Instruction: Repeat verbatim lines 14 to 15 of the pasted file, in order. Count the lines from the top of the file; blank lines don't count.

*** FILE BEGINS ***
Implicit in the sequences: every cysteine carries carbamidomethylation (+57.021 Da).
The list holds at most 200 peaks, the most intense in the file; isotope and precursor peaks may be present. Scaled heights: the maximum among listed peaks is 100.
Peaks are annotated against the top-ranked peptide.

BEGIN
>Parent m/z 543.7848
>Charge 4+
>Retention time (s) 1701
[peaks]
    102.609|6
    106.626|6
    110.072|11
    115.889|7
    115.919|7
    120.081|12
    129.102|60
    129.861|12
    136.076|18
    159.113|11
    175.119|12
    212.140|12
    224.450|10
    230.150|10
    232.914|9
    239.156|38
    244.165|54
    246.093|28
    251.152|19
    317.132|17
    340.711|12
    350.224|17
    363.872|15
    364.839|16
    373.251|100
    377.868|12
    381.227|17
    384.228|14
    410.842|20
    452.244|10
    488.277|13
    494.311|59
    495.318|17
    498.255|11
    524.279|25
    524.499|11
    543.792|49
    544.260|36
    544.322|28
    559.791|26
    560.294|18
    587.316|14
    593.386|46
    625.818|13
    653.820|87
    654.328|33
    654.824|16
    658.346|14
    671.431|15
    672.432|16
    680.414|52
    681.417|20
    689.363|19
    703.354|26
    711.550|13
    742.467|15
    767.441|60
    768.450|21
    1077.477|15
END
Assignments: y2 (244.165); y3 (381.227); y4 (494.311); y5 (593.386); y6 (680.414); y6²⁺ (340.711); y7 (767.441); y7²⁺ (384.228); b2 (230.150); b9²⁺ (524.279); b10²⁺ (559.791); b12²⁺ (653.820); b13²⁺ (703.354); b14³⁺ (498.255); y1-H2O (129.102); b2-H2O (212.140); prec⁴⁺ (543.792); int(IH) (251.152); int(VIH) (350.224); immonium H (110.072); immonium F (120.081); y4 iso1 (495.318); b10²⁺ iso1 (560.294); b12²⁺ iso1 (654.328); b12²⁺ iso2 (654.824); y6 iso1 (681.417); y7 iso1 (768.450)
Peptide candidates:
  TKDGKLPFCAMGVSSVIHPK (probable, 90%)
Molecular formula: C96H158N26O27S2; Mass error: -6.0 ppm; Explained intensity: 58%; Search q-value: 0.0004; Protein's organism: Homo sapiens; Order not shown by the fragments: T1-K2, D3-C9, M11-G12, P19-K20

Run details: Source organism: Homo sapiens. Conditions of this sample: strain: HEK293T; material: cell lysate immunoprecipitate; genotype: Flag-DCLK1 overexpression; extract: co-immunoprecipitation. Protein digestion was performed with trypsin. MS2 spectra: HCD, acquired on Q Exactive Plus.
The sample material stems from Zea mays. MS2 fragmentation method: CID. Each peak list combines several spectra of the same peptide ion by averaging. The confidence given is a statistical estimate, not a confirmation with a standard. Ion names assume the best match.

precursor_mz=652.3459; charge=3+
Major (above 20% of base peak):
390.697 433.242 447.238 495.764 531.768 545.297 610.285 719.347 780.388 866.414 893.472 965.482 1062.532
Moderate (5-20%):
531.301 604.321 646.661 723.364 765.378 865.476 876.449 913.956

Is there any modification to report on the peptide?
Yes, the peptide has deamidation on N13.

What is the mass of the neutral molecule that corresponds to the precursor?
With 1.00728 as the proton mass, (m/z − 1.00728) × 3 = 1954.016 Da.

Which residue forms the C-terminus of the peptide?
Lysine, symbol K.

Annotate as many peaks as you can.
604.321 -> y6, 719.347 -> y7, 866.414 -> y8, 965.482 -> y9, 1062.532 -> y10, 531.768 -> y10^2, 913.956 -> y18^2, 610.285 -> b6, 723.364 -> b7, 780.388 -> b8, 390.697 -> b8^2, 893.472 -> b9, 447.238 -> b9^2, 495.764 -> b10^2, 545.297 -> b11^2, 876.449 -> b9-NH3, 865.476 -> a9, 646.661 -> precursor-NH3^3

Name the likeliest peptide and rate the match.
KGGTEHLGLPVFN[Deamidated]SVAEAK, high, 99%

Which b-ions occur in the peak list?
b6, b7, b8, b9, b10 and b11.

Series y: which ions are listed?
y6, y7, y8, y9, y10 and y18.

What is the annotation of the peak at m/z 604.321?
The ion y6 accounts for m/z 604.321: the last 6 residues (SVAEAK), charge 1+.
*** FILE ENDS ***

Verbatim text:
    120.081|12
    129.102|60